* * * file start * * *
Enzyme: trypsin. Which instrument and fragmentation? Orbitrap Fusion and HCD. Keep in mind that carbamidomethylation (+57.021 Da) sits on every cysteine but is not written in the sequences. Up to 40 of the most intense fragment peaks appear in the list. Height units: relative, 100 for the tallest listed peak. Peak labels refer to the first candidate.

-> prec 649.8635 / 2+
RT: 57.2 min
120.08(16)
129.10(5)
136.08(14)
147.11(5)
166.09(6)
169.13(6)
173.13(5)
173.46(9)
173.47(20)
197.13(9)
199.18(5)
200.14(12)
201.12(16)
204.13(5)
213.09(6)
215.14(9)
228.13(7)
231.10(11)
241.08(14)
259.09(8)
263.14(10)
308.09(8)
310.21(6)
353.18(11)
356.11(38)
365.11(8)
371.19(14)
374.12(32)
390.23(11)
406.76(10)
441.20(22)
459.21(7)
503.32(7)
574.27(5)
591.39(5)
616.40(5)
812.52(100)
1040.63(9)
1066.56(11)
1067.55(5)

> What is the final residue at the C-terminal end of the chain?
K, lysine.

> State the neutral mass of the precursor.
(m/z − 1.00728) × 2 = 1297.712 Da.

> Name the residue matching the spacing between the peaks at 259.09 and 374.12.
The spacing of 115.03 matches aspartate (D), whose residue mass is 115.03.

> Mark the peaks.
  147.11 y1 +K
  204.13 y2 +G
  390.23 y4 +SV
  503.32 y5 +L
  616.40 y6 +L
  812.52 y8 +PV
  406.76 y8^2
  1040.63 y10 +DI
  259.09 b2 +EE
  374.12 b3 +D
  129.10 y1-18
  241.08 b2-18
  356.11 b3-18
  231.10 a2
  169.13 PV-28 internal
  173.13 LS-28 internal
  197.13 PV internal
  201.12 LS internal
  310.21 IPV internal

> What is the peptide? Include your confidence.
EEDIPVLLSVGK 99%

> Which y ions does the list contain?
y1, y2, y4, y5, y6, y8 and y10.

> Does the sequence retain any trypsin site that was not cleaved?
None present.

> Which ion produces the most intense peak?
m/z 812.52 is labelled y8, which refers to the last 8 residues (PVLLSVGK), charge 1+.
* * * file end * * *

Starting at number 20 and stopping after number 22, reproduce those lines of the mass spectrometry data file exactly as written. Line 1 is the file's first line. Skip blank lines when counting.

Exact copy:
228.13(7)
231.10(11)
241.08(14)